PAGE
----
Over the last few months, a whole bunch of states -- including Arizona, Minnesota, Oklahoma, South Dakota, Utah, New York, and Wisconsin -- have tried to lower their requirements for becoming a teacher, even if not all succeeded in doing so.
New York's decision to lower its entry standards is the most disturbing—in part because the state previously had made such exemplary progress on this issue under John King, its former education chief, and Merryl Tisch, former chancellor of the State Board of Regents. They not only improved and expanded New York's licensing tests to more accurately reflect the skills every teacher needs, they also put in place a top notch accountability system on a public NY State Data website. This enabled consumers to find an array of educational data, including which institutions of higher education were doing a good job preparing their teacher candidates for the state's licensing tests.
One of the safeguards New York had installed was a literacy test, measuring teachers' ability to read critically and write using evidence. Yet the new state leadership recently elected to throw out this test.
And that new accountability system? First the state wiped all the data, leaving the sad bones of the once informative site (as shown above).
These moves have about as much justification behind them as the rationales put forward for exiting the Paris climate accord.
Unlike other states, New York's decision wasn't inspired by a panic over teacher shortages. Quite the reverse. Routinely, only about one in five people in New York who qualify to be teachers actually takes a teaching job in the state, a level of overproduction that's been going on for years.
The sorry truth behind the move is that too many teacher candidates were failing the test (the pass rate in 2013-14 was 68 percent), raising awkward questions about the quality of aspiring teachers and embarrassing many of New York's colleges and universities charged with training these candidates.
Talk about killing the messenger.
From the get go, higher education institutions have been putting a lot of pressure on the state to abandon the test. Even my good friend and colleague TNTP head Dan Weisberg (also a big provider of teachers), in this op-ed, publicly opposed the test for being "unproven" and for its harsh impact on diversity, arguing instead for a system that puts up few hoops at the point of entry.
I wonder which poor kids get to be the guinea pigs while unscreened teachers prove their mettle. Anyway, I will concede that Weisberg wasn't exaggerating about the impact of tests on the diversity of the teaching pool. The already low pass-rates on the New York test plummet for Hispanic (down to 46 percent) and black teacher candidates (down to 41 percent).
But those drops are not unusual. Every standardized test taken by American school children reports similarly distressing gaps, largely the result of a far higher percentage of students of color who lack equal access to quality educators. In most instances, educators work hard to close the gap in educational opportunities that give rise to the Achievement Gap. In New York's case, it just kills the test.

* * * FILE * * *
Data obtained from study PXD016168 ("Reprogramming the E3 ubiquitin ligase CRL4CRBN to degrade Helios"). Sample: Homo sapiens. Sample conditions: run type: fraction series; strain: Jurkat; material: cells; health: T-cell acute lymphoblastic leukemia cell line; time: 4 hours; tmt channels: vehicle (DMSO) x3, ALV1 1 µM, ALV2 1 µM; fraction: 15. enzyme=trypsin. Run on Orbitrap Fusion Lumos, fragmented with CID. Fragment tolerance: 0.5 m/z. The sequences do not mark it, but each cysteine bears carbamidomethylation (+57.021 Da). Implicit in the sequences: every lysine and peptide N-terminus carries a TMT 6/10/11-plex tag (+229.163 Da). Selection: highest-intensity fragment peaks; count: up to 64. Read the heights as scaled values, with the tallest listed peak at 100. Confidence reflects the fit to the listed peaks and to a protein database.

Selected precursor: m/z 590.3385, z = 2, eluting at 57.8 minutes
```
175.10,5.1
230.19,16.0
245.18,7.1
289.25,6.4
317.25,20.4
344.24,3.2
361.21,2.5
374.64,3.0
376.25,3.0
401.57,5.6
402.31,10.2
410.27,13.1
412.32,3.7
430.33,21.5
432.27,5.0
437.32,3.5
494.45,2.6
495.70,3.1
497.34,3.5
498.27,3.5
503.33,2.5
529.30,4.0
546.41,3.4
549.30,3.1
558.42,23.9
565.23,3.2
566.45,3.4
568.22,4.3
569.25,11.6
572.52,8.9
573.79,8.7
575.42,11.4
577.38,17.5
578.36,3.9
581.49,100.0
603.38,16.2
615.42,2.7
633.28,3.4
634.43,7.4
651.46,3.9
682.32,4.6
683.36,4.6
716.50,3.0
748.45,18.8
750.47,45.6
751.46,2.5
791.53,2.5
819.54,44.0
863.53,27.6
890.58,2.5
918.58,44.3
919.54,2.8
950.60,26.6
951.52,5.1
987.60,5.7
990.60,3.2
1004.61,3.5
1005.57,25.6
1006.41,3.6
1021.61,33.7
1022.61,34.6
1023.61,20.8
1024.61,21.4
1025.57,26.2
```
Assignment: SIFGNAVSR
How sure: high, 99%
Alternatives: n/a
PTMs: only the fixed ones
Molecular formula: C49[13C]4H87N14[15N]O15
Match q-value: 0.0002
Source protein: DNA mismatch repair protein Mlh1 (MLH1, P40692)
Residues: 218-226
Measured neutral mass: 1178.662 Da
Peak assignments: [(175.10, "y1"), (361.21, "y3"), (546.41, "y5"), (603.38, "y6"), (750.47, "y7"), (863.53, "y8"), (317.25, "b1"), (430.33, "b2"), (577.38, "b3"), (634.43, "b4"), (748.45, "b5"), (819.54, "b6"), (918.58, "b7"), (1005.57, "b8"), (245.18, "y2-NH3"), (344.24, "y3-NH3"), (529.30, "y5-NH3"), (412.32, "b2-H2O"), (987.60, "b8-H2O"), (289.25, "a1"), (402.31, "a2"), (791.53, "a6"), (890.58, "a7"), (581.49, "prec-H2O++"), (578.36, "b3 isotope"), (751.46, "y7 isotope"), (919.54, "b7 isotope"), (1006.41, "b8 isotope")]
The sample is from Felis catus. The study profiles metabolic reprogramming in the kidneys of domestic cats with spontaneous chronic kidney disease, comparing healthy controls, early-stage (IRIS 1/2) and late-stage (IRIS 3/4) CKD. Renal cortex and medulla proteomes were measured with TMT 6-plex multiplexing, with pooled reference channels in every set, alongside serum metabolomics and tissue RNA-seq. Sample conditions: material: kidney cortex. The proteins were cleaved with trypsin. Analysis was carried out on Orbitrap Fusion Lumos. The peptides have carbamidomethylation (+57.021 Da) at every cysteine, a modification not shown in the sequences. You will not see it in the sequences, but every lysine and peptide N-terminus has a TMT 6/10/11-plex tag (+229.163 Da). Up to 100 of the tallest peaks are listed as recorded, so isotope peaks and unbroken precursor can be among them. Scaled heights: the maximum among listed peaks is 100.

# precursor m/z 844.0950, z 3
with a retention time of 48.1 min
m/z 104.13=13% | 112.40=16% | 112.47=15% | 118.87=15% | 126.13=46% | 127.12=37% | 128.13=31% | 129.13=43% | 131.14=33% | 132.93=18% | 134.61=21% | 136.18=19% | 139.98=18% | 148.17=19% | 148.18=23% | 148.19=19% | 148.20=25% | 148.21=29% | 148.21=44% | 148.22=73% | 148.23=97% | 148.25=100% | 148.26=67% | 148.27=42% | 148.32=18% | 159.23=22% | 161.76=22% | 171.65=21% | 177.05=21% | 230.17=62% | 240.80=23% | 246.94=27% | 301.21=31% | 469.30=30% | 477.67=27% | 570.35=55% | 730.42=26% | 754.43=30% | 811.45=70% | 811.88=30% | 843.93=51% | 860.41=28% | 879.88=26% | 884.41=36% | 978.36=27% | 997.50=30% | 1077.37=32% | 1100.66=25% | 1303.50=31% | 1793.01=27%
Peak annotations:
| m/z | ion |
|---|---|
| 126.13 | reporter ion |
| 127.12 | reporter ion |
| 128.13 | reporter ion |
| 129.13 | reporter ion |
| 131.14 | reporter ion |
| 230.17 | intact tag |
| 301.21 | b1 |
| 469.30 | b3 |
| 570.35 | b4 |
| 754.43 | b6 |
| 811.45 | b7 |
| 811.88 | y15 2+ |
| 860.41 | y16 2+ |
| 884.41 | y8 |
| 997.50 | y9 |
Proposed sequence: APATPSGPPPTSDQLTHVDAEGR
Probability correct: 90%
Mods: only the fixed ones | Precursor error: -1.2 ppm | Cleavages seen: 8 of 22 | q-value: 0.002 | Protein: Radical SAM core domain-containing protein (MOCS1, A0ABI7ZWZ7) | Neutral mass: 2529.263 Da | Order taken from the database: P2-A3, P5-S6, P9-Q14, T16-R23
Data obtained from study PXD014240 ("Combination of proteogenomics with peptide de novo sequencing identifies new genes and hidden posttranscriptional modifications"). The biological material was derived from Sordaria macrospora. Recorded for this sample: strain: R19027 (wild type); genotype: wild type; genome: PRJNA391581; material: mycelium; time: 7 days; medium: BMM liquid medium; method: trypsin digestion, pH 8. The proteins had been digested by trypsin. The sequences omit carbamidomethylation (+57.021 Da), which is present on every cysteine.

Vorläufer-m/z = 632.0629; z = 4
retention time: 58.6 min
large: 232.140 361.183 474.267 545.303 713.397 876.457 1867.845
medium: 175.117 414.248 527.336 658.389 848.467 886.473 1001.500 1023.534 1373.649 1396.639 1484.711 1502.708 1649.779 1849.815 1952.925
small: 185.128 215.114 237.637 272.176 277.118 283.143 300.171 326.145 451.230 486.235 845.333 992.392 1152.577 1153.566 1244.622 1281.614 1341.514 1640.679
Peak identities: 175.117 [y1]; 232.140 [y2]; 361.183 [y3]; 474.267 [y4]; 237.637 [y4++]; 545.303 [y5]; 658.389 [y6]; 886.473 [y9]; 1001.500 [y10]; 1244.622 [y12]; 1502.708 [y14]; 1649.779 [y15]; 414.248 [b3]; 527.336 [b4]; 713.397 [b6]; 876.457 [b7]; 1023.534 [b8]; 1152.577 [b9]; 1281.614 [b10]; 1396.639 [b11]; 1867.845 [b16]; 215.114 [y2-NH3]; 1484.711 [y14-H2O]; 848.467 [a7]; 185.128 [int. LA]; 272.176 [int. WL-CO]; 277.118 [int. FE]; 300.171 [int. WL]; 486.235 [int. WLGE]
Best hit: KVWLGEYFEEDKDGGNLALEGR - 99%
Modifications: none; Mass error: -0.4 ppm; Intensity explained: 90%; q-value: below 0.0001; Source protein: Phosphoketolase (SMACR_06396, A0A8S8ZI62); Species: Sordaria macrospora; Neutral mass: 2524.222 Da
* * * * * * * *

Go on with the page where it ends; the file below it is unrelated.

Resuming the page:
New York officials defended the decision, asserting that the test was biased and that its content was not related to the skills teachers need -- because apparently we now have to prove that teachers need to be able to read and write to teach! It was a risky stand as a federal district judge had issued a ruling that the literacy test did in fact evaluate necessary skills for teaching, ruling out a charge of bias.
Mostly, opponents of the test are going with this stock answer: the test was simply "unnecessary." A bachelor's degree, they argued, should serve as enough evidence that the graduate is literate. I certainly wish that it were so, but given the low pass-rates on this test as just one data point among many, that's an assertion that's hard to defend.
Perhaps the test was too difficult? In fact it was no more difficult than the state's English language arts test for high school students. This is a dizzying, Kafkaesque argument: the notion that teachers don't have to possess the same skills as those demonstrated by their own students.
Currently, providers and school districts are facing enormous pressure to recruit and hire teachers of color, pressure that is exacerbated by the very short supply of such teachers, as we have written about here. The wrong response is to lower standards. The right response is to overhaul teacher pay structures and elevate the status of education as a choice of college major from its current sorry state. That happens by making it harder, not easier to enter the profession.
While there is good research describing the benefits of matching teacher and student race, let's remember that those benefits are based on studies involving black and white teachers of otherwise comparable ability. Any benefits from matching race are erased when we no longer make our first priority the effectiveness of a teacher or our best estimates about who will be effective. While it's uncomfortable to push back for fear of appearing insensitive to real problems of educational inequity, we must insist on prioritizing what's best for students—having the most skilled teacher.